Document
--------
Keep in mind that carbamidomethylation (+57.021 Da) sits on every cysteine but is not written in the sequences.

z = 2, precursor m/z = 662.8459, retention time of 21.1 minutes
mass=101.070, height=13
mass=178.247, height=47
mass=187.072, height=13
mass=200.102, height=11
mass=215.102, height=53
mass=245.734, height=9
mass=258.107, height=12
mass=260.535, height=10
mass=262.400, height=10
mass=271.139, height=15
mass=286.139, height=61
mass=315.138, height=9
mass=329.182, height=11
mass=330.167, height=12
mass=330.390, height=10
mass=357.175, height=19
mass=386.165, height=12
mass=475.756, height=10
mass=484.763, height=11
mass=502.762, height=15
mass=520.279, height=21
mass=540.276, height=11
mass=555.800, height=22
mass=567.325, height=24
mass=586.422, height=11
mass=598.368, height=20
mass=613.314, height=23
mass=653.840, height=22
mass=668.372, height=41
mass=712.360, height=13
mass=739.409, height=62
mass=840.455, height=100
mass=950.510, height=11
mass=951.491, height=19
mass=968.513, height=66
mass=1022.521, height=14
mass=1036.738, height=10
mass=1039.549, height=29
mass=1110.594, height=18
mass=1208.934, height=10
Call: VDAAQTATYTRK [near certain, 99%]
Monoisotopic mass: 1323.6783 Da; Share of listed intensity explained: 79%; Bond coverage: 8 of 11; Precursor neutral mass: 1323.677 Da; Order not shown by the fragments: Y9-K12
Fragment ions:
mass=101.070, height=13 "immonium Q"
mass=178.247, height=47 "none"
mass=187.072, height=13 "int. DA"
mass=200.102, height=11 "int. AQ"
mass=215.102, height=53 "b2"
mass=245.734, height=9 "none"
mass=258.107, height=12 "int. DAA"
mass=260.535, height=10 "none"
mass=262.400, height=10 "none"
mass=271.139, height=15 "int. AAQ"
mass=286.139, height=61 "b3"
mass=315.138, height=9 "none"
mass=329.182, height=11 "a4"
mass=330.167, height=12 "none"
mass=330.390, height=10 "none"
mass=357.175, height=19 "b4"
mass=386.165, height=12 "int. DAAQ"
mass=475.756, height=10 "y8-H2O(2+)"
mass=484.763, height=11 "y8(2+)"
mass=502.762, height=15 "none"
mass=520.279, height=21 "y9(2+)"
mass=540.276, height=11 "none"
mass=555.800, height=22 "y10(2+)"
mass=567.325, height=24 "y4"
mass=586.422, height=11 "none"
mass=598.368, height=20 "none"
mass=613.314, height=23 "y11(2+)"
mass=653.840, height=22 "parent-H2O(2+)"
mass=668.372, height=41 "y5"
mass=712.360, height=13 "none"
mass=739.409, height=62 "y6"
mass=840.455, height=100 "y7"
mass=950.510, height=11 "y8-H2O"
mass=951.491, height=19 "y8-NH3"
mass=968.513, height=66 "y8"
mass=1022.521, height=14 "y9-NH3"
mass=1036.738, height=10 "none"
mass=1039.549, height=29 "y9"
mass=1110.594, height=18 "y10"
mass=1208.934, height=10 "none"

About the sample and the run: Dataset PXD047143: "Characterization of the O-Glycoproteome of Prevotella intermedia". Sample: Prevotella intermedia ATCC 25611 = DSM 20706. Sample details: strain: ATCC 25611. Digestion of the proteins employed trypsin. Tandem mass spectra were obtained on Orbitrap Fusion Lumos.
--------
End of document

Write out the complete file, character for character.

Keep in mind that carbamidomethylation (+57.021 Da) sits on every cysteine but is not written in the sequences.

z = 2, precursor m/z = 662.8459, retention time of 21.1 minutes
mass=101.070, height=13
mass=178.247, height=47
mass=187.072, height=13
mass=200.102, height=11
mass=215.102, height=53
mass=245.734, height=9
mass=258.107, height=12
mass=260.535, height=10
mass=262.400, height=10
mass=271.139, height=15
mass=286.139, height=61
mass=315.138, height=9
mass=329.182, height=11
mass=330.167, height=12
mass=330.390, height=10
mass=357.175, height=19
mass=386.165, height=12
mass=475.756, height=10
mass=484.763, height=11
mass=502.762, height=15
mass=520.279, height=21
mass=540.276, height=11
mass=555.800, height=22
mass=567.325, height=24
mass=586.422, height=11
mass=598.368, height=20
mass=613.314, height=23
mass=653.840, height=22
mass=668.372, height=41
mass=712.360, height=13
mass=739.409, height=62
mass=840.455, height=100
mass=950.510, height=11
mass=951.491, height=19
mass=968.513, height=66
mass=1022.521, height=14
mass=1036.738, height=10
mass=1039.549, height=29
mass=1110.594, height=18
mass=1208.934, height=10
Call: VDAAQTATYTRK [near certain, 99%]
Monoisotopic mass: 1323.6783 Da; Share of listed intensity explained: 79%; Bond coverage: 8 of 11; Precursor neutral mass: 1323.677 Da; Order not shown by the fragments: Y9-K12
Fragment ions:
mass=101.070, height=13 "immonium Q"
mass=178.247, height=47 "none"
mass=187.072, height=13 "int. DA"
mass=200.102, height=11 "int. AQ"
mass=215.102, height=53 "b2"
mass=245.734, height=9 "none"
mass=258.107, height=12 "int. DAA"
mass=260.535, height=10 "none"
mass=262.400, height=10 "none"
mass=271.139, height=15 "int. AAQ"
mass=286.139, height=61 "b3"
mass=315.138, height=9 "none"
mass=329.182, height=11 "a4"
mass=330.167, height=12 "none"
mass=330.390, height=10 "none"
mass=357.175, height=19 "b4"
mass=386.165, height=12 "int. DAAQ"
mass=475.756, height=10 "y8-H2O(2+)"
mass=484.763, height=11 "y8(2+)"
mass=502.762, height=15 "none"
mass=520.279, height=21 "y9(2+)"
mass=540.276, height=11 "none"
mass=555.800, height=22 "y10(2+)"
mass=567.325, height=24 "y4"
mass=586.422, height=11 "none"
mass=598.368, height=20 "none"
mass=613.314, height=23 "y11(2+)"
mass=653.840, height=22 "parent-H2O(2+)"
mass=668.372, height=41 "y5"
mass=712.360, height=13 "none"
mass=739.409, height=62 "y6"
mass=840.455, height=100 "y7"
mass=950.510, height=11 "y8-H2O"
mass=951.491, height=19 "y8-NH3"
mass=968.513, height=66 "y8"
mass=1022.521, height=14 "y9-NH3"
mass=1036.738, height=10 "none"
mass=1039.549, height=29 "y9"
mass=1110.594, height=18 "y10"
mass=1208.934, height=10 "none"

About the sample and the run: Dataset PXD047143: "Characterization of the O-Glycoproteome of Prevotella intermedia". Sample: Prevotella intermedia ATCC 25611 = DSM 20706. Sample details: strain: ATCC 25611. Digestion of the proteins employed trypsin. Tandem mass spectra were obtained on Orbitrap Fusion Lumos.